How to stop property tax changes reducing buy-to-let investment profits

Buy-to-let investment strategies you should be considering NOW

New investment research by – a government authorised protection scheme for landlords, letting agents and tenants – has found that almost half of buy-to-let investors are planning changes to the way they hold property as a response to UK property tax changes imposed over the last 18 months.

In this post, you’ll learn what you can do to minimise and perhaps eliminate the negative effects of the three major tax changes made by the UK government since the start of 2016.

What tax changes affect buy-to-let investment?

The government – in its infinite wisdom, of course – has made three major tax changes since the beginning of 2016:

  1. Firstly, they introduced a stamp duty surcharge on second homes. The extra 3% payable means that stamp duty on a £300,000 buy-to-let investment property has increased from £5,000 to £14,000, for example.
  2. Secondly, mortgage interest tax relief at the higher rate of income tax is being phased out. By 2020, higher rate taxpayers will only be able to claim mortgage interest tax relief at the basic rate. Effectively, higher rate taxpayers will be paying more income tax on their buy-to-let investment rental income. (Read our article UK property tax: how mortgage interest tax relief is changing for more information.)
  3. Thirdly, you can no longer claim 10% of rental income as a wear and tear expense. You will have to produce receipts to show what you have paid on wear and tear maintenance, and claim against these.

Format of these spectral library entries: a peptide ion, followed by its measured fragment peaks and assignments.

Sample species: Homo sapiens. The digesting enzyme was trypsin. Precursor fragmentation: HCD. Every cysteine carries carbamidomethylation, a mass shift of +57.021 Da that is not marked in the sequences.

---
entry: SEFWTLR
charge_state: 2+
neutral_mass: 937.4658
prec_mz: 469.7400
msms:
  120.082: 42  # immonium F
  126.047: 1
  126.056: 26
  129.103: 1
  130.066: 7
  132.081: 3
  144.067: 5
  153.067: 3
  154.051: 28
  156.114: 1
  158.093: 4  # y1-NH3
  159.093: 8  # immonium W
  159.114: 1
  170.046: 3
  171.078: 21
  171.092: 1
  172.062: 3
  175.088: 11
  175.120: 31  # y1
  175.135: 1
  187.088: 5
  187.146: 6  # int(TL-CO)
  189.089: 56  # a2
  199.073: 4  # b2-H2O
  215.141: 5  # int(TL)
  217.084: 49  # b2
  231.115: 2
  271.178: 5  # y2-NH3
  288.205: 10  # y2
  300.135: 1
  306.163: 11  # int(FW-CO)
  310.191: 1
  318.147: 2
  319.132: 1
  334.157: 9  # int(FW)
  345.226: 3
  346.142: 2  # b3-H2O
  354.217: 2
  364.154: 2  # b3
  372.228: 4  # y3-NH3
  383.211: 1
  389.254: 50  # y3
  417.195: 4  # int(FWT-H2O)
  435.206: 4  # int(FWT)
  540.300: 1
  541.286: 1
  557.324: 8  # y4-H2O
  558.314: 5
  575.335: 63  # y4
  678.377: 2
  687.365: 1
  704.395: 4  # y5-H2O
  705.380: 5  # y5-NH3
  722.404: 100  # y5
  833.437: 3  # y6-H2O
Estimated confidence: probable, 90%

How are buy-to-let investors coping with these changes?

The mydeposit survey found that almost nine out of 10 property investors own between one and four properties. A fifth of these doesn’t believe the property tax changes will affect them.

However, 44% plan to make changes to the way they hold their property investments to reduce the effect of the tax changes. Many of these set up limited companies to invest in property, while a quarter has said they will just raise rents to make up any shortfall caused by an extra tax burden.

If you are a higher rate taxpayer or could be in the future, the time to review your buy-to-let investments for the effect of the property tax changes is now. You cannot afford to delay. Fortunately, there are ways to mitigate the extra tax that the government is trying to grab from property investors.

How can buy-to-let investors reduce their tax liability?

Strategies that you can use to reduce or perhaps eliminate the added tax burden are many and varied. They range from the simple to the more complex. Here are four of the easiest strategies to employ:

1.      Review your buy-to-let mortgage now

Interest rates have never been lower, but that could change as inflation picks up. In truth, you should review your mortgages at least every two years, if not annually.

Right now, lenders are hypercompetitive. By switching to a short or medium-term fixed rate, you could reduce the interest you pay. It will increase your bottom line and reduce the effect of the phasing out of mortgage interest tax relief for higher rate taxpayers.